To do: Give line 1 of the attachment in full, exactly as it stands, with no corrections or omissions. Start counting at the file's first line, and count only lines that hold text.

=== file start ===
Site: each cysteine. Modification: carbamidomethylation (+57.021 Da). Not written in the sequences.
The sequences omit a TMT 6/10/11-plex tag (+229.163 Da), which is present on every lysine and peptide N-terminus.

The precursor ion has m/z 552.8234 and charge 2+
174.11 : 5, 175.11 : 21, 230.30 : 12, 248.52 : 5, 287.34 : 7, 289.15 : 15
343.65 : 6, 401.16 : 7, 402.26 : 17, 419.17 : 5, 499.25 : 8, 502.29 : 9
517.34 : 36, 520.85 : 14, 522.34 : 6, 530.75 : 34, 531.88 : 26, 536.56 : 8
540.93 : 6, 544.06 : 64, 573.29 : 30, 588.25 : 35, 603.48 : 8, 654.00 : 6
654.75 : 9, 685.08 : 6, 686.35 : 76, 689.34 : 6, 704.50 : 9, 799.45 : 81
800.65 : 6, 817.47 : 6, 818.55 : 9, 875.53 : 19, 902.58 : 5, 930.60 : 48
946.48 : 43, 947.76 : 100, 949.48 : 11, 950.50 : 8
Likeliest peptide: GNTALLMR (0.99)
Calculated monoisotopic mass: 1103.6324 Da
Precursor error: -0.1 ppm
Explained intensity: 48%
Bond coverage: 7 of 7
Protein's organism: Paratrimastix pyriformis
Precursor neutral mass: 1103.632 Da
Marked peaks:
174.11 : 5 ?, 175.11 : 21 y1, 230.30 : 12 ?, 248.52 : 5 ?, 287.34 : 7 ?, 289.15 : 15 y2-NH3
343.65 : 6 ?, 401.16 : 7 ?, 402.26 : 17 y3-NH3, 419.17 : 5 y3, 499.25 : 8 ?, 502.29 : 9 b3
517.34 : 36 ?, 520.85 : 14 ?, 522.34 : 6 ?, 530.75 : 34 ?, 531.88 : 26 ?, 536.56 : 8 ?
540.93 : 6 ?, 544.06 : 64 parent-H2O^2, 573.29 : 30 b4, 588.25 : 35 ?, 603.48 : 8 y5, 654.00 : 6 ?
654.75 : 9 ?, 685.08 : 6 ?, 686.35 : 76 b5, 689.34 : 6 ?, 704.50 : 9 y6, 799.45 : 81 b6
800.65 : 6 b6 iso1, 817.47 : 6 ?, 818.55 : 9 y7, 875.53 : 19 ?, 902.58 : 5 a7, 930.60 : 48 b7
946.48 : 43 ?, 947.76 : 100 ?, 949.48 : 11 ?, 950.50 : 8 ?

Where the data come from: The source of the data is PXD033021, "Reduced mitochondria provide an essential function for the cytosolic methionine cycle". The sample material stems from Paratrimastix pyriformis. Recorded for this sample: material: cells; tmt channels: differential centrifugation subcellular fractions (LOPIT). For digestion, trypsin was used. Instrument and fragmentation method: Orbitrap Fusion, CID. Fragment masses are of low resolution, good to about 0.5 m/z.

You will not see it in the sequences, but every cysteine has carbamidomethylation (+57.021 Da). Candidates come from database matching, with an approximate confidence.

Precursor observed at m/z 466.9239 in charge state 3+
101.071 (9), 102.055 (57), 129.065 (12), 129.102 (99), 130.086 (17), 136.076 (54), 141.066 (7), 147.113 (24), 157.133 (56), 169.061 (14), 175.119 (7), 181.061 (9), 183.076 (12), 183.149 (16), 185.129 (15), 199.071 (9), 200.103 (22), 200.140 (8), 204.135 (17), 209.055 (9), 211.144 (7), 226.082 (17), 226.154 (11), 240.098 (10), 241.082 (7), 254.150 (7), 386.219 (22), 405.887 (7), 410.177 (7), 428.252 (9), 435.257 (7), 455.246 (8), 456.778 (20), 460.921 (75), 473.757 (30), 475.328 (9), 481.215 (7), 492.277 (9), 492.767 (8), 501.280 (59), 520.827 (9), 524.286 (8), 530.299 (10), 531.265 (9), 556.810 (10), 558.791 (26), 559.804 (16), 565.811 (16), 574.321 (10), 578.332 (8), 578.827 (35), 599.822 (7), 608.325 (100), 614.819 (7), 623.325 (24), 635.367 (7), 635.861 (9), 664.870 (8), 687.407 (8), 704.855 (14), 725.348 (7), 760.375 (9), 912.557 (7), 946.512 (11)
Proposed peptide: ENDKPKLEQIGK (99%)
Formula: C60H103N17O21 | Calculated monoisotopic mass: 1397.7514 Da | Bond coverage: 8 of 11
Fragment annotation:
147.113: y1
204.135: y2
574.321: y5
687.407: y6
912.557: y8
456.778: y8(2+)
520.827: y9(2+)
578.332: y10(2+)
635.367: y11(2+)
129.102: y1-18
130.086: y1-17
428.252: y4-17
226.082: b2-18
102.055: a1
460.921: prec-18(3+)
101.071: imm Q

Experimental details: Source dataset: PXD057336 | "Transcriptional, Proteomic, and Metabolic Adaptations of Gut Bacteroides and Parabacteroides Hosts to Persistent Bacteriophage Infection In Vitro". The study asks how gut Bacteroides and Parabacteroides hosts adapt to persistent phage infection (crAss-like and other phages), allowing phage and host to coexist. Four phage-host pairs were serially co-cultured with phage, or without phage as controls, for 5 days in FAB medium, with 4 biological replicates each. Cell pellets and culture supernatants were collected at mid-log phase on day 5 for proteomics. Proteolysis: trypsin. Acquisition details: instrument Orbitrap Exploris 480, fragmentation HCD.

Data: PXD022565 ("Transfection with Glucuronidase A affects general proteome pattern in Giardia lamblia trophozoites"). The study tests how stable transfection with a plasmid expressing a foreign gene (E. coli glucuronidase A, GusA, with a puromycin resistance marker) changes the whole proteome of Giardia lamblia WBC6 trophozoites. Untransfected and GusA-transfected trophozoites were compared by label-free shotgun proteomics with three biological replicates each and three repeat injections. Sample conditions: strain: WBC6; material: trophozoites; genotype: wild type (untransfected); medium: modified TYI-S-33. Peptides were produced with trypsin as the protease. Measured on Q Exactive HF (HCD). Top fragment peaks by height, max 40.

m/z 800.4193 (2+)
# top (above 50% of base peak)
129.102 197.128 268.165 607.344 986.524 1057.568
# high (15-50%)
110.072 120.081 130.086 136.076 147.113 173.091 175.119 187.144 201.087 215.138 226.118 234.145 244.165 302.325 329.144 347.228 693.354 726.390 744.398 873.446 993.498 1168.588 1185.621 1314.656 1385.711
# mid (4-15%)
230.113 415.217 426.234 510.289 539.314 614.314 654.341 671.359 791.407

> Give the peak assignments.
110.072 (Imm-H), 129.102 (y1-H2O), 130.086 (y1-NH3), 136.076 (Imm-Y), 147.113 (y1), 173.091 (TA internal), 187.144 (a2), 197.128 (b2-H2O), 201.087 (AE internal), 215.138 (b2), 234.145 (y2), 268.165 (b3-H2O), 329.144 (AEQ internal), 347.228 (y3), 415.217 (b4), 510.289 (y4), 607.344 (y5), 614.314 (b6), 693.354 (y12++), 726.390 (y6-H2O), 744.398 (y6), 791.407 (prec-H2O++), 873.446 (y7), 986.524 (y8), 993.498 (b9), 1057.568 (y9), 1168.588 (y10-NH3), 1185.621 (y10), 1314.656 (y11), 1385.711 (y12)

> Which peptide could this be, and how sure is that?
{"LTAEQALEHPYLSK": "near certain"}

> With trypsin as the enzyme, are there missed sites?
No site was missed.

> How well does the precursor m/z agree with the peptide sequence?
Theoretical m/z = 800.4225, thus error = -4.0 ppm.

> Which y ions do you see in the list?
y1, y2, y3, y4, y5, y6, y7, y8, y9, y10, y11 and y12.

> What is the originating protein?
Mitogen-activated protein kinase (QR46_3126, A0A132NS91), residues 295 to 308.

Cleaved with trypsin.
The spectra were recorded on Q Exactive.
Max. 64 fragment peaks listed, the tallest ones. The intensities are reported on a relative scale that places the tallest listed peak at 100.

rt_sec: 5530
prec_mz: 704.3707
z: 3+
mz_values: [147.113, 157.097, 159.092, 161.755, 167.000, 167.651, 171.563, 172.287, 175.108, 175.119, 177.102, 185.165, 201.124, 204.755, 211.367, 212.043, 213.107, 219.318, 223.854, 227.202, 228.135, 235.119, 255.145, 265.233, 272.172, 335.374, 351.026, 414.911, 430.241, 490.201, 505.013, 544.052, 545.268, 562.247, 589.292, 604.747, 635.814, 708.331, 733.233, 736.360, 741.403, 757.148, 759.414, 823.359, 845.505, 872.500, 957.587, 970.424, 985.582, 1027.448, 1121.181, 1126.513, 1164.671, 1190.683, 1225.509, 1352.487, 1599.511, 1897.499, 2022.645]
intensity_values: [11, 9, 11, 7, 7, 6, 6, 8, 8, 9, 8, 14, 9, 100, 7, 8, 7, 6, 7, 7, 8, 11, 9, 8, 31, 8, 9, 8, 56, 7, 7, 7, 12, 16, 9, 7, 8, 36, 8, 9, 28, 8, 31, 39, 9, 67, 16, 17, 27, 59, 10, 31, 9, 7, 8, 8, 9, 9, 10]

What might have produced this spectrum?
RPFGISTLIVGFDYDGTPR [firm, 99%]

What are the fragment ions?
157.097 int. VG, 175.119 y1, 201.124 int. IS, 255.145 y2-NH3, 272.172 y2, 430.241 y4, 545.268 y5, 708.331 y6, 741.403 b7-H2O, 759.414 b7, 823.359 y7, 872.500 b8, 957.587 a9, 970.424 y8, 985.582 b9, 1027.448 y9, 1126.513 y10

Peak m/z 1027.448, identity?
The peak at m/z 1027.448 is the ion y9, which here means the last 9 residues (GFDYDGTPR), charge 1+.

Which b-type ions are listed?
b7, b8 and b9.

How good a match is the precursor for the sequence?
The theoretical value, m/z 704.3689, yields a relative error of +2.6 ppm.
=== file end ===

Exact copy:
Site: each cysteine. Modification: carbamidomethylation (+57.021 Da). Not written in the sequences.